Date of Award


Document Type

Campus Access Thesis

Degree Name

Master of Arts (MA)


Public Affairs/International Relations

First Advisor

Leila Farsakh

Second Advisor

Jane L. Parpart

Third Advisor

Nada Mustafa Ali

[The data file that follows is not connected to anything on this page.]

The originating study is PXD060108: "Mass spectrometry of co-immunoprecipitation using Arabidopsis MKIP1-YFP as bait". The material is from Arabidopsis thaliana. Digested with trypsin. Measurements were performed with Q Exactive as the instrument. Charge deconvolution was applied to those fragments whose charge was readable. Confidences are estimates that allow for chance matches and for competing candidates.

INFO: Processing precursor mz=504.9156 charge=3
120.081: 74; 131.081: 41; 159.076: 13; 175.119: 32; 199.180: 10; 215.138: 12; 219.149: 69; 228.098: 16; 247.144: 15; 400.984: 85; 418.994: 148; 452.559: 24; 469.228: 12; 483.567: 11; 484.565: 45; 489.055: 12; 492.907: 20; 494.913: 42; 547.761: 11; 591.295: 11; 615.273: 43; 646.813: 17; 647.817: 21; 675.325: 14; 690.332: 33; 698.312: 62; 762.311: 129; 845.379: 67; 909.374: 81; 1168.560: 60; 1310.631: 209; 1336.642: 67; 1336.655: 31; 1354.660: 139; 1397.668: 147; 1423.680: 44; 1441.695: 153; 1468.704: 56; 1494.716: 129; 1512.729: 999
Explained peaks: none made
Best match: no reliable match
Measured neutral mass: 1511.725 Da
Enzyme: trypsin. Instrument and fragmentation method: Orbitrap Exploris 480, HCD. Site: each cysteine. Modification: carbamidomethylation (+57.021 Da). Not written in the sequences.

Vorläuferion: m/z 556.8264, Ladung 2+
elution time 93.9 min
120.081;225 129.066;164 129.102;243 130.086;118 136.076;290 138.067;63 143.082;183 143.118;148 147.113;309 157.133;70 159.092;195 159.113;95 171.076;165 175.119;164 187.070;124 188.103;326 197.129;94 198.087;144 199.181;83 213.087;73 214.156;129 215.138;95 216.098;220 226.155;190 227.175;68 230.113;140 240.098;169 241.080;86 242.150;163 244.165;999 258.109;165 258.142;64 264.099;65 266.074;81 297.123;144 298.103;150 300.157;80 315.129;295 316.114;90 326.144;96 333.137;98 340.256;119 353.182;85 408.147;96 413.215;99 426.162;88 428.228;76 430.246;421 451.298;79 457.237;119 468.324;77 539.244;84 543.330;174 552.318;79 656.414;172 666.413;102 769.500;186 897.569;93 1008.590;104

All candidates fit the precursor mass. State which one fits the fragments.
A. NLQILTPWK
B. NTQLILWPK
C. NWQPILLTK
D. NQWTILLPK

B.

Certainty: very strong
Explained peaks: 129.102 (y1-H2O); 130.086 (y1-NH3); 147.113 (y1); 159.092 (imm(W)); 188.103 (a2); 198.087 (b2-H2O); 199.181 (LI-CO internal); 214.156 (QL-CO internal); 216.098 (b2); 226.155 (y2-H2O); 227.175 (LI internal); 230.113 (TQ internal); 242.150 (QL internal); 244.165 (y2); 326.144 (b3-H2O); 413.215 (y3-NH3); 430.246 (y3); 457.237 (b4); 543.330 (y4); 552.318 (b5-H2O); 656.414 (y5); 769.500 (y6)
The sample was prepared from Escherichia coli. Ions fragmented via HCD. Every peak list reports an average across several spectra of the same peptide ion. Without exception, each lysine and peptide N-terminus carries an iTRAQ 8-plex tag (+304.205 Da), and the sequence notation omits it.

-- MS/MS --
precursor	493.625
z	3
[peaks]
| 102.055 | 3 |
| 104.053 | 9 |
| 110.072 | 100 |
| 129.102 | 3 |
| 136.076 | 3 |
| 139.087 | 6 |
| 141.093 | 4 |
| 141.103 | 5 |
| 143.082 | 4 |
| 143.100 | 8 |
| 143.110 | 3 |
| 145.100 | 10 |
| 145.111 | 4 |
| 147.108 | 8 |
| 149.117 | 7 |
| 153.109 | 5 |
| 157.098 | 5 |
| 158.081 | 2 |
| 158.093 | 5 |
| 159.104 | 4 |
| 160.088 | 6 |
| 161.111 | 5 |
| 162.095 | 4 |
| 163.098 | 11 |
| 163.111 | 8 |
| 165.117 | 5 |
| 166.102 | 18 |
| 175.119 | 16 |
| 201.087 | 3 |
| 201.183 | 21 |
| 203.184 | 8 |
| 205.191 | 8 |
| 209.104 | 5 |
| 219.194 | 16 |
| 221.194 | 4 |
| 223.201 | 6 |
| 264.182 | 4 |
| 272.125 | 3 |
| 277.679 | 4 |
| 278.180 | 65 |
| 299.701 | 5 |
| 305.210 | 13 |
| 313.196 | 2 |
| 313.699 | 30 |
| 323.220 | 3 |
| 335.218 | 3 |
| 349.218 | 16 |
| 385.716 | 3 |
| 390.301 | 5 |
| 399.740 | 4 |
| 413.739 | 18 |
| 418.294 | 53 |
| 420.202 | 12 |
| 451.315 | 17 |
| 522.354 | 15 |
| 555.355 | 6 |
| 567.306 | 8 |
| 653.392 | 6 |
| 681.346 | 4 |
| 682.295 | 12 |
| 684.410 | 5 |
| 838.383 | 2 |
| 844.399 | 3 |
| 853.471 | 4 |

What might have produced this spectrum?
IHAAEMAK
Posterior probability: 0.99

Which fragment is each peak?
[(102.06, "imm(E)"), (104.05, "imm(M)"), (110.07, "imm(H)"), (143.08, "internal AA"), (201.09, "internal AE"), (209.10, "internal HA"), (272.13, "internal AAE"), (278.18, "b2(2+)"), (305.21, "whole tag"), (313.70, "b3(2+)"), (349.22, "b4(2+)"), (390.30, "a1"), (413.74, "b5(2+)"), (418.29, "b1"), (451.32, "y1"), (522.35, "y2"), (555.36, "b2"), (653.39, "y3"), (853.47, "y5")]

Global forced migration represents one of the largest international humanitarian crises which traditional state-centric approaches in international relations fail to address. For this reason, a human security framework is necessary to analyze insecurities that refugees endure. However, in aiming to provide individuals with security, it is essential to consider security for women as well. This study looks at human security of women by taking the case of Syrian refugees in Turkey, the country hosting the most refugees worldwide. Based upon interviews with groups that work with refugees in Turkey, such as the Turkish government, international organizations, NGOs, and researchers, this study shows that organizations have taken initiative to provide human security services for women refugees by emphasizing programs that seek to “empower” refugee women. Therefore, I investigate the extent to which programs seeking to provide human security to Syrian refugees actually empower women. This thesis argues that their services fail to do so because they adhere to a Western modernist perspective on development and human security, rather than a postmodern feminist conceptualization of women’s empowerment.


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